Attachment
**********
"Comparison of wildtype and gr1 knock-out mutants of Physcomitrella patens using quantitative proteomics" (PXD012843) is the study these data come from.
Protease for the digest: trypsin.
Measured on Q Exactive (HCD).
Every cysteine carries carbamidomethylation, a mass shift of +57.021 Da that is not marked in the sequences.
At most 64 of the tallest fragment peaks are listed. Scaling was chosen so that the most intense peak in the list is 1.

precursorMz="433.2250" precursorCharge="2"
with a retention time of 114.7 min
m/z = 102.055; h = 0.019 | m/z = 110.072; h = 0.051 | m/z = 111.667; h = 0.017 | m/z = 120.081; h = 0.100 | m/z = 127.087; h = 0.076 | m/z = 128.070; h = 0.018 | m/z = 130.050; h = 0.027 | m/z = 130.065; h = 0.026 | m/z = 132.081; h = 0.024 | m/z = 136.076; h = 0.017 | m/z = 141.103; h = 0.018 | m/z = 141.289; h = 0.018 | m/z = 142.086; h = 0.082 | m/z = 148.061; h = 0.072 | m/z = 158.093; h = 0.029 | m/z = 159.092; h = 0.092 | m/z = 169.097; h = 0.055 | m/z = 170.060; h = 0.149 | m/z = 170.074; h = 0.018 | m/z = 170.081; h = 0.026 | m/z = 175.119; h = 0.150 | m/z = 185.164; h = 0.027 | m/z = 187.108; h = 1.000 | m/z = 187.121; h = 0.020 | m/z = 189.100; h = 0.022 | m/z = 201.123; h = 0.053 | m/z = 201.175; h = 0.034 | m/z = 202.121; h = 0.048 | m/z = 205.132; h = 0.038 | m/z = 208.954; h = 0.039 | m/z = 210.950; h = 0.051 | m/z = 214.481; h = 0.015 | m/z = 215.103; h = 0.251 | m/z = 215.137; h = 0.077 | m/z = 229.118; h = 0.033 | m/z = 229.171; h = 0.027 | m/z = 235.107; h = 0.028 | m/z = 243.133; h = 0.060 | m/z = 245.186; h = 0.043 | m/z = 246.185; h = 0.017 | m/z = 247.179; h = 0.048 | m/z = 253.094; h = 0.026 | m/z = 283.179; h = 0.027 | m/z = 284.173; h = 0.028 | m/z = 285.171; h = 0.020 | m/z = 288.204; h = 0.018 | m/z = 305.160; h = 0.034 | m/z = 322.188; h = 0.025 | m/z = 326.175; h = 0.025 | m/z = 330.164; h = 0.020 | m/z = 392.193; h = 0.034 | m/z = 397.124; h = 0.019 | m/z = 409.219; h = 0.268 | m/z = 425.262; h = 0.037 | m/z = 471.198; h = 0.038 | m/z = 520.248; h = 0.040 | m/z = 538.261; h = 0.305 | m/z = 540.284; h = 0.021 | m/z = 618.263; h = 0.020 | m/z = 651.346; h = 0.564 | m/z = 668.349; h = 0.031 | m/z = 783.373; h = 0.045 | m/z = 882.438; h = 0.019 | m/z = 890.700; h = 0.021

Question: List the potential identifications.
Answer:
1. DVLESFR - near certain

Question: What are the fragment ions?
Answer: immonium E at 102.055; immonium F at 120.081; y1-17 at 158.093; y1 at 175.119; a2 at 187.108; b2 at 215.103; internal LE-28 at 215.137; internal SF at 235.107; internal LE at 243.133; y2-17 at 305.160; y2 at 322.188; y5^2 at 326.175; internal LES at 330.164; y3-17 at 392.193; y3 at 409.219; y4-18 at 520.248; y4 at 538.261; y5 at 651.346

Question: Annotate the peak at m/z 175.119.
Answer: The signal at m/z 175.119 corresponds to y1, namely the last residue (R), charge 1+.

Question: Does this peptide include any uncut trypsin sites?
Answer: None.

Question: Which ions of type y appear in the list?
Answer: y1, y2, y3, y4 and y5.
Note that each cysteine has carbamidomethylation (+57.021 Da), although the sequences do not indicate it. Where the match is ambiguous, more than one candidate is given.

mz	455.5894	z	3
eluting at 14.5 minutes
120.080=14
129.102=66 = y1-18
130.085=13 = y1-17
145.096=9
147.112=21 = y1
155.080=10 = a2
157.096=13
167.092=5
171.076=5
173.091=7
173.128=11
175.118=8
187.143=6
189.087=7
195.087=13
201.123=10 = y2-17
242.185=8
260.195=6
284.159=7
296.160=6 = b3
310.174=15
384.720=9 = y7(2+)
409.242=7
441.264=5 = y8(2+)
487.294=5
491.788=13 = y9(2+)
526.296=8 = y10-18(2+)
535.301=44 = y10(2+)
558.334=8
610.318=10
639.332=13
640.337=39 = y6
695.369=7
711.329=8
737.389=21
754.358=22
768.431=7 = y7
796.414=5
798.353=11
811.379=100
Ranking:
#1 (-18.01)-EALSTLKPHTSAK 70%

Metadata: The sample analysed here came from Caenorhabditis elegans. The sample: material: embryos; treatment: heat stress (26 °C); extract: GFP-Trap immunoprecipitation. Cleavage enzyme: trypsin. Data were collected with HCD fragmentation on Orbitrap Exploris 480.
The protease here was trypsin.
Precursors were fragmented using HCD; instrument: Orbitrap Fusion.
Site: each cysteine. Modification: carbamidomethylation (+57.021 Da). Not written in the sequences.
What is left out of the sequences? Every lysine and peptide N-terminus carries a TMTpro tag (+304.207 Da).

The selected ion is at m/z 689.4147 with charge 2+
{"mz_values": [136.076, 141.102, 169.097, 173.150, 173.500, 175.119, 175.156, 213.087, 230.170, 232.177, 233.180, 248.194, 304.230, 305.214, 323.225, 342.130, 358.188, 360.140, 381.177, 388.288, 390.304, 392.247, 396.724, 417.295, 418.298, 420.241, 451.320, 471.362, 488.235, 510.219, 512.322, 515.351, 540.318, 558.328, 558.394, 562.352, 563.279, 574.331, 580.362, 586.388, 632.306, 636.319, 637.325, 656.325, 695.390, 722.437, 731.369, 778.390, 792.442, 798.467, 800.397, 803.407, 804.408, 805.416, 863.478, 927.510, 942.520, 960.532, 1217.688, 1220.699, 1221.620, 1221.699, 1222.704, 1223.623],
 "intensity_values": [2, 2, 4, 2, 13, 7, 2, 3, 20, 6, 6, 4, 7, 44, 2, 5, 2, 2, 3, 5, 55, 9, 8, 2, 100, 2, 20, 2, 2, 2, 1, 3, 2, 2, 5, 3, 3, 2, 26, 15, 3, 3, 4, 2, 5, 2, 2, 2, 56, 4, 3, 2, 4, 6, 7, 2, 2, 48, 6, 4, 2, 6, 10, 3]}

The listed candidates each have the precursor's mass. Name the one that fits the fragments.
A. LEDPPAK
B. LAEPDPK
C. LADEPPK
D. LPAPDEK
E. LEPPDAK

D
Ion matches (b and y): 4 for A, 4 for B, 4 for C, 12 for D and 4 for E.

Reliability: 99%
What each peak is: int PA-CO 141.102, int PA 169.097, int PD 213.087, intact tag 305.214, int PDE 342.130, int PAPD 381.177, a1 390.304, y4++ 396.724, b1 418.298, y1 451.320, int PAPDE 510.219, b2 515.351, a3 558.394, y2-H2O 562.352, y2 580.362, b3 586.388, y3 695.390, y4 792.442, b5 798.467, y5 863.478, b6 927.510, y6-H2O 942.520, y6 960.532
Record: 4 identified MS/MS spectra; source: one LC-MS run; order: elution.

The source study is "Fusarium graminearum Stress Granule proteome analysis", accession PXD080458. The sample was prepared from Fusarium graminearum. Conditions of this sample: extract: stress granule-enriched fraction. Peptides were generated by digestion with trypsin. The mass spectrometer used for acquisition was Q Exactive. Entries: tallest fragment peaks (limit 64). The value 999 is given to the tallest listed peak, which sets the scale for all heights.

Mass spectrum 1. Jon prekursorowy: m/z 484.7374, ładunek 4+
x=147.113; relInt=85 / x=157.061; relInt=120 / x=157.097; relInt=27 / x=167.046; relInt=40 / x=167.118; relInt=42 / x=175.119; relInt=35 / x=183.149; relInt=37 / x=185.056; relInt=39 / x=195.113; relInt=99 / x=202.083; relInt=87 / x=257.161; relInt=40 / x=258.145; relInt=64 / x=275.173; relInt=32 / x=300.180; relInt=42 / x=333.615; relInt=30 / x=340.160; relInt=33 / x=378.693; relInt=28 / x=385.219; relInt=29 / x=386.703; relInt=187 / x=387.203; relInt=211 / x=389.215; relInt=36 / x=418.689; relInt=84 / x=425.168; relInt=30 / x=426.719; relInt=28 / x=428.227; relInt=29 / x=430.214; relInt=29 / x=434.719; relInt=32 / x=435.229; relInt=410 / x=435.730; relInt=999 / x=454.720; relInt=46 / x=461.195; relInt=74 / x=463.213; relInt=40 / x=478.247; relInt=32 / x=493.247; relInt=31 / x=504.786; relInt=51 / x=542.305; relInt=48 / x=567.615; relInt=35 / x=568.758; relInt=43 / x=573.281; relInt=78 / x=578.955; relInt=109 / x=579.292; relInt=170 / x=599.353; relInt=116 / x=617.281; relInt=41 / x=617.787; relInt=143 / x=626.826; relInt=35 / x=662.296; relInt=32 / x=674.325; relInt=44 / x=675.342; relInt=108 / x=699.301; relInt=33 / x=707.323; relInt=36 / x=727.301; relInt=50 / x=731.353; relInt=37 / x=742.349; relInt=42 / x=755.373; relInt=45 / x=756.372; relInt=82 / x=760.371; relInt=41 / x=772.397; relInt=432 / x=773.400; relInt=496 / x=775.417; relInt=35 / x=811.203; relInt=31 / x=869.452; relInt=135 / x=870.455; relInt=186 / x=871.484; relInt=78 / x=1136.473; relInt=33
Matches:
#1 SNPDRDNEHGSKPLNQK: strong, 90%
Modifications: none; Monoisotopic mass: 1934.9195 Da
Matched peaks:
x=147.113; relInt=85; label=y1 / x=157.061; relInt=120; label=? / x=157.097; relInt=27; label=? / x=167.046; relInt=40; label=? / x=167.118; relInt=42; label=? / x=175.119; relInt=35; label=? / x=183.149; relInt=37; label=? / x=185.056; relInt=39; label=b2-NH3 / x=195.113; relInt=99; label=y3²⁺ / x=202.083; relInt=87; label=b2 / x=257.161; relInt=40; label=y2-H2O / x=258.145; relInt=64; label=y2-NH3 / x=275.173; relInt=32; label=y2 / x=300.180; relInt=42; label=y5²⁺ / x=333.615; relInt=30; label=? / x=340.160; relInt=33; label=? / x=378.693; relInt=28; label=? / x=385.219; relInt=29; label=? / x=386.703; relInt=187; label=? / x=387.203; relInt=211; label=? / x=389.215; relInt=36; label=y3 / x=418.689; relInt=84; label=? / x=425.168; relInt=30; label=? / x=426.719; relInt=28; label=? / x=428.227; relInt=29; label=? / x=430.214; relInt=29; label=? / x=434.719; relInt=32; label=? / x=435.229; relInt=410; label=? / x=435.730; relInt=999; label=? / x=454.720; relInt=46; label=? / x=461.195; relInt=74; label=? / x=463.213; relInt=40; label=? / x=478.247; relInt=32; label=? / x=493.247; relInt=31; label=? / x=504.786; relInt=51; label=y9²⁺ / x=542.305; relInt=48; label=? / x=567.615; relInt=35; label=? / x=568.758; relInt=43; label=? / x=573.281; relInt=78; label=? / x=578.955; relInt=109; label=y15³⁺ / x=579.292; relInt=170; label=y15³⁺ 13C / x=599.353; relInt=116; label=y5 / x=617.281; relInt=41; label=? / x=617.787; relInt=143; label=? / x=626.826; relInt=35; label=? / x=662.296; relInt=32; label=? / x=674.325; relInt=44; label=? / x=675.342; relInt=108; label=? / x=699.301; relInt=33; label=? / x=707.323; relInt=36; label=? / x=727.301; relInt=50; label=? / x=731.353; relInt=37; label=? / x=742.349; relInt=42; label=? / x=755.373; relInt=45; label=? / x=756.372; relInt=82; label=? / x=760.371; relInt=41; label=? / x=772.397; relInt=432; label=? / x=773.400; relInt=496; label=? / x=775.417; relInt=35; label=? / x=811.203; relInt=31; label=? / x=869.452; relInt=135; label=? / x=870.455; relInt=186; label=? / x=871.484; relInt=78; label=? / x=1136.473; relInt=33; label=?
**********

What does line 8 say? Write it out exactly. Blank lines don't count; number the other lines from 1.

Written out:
m/z = 102.055; h = 0.019 | m/z = 110.072; h = 0.051 | m/z = 111.667; h = 0.017 | m/z = 120.081; h = 0.100 | m/z = 127.087; h = 0.076 | m/z = 128.070; h = 0.018 | m/z = 130.050; h = 0.027 | m/z = 130.065; h = 0.026 | m/z = 132.081; h = 0.024 | m/z = 136.076; h = 0.017 | m/z = 141.103; h = 0.018 | m/z = 141.289; h = 0.018 | m/z = 142.086; h = 0.082 | m/z = 148.061; h = 0.072 | m/z = 158.093; h = 0.029 | m/z = 159.092; h = 0.092 | m/z = 169.097; h = 0.055 | m/z = 170.060; h = 0.149 | m/z = 170.074; h = 0.018 | m/z = 170.081; h = 0.026 | m/z = 175.119; h = 0.150 | m/z = 185.164; h = 0.027 | m/z = 187.108; h = 1.000 | m/z = 187.121; h = 0.020 | m/z = 189.100; h = 0.022 | m/z = 201.123; h = 0.053 | m/z = 201.175; h = 0.034 | m/z = 202.121; h = 0.048 | m/z = 205.132; h = 0.038 | m/z = 208.954; h = 0.039 | m/z = 210.950; h = 0.051 | m/z = 214.481; h = 0.015 | m/z = 215.103; h = 0.251 | m/z = 215.137; h = 0.077 | m/z = 229.118; h = 0.033 | m/z = 229.171; h = 0.027 | m/z = 235.107; h = 0.028 | m/z = 243.133; h = 0.060 | m/z = 245.186; h = 0.043 | m/z = 246.185; h = 0.017 | m/z = 247.179; h = 0.048 | m/z = 253.094; h = 0.026 | m/z = 283.179; h = 0.027 | m/z = 284.173; h = 0.028 | m/z = 285.171; h = 0.020 | m/z = 288.204; h = 0.018 | m/z = 305.160; h = 0.034 | m/z = 322.188; h = 0.025 | m/z = 326.175; h = 0.025 | m/z = 330.164; h = 0.020 | m/z = 392.193; h = 0.034 | m/z = 397.124; h = 0.019 | m/z = 409.219; h = 0.268 | m/z = 425.262; h = 0.037 | m/z = 471.198; h = 0.038 | m/z = 520.248; h = 0.040 | m/z = 538.261; h = 0.305 | m/z = 540.284; h = 0.021 | m/z = 618.263; h = 0.020 | m/z = 651.346; h = 0.564 | m/z = 668.349; h = 0.031 | m/z = 783.373; h = 0.045 | m/z = 882.438; h = 0.019 | m/z = 890.700; h = 0.021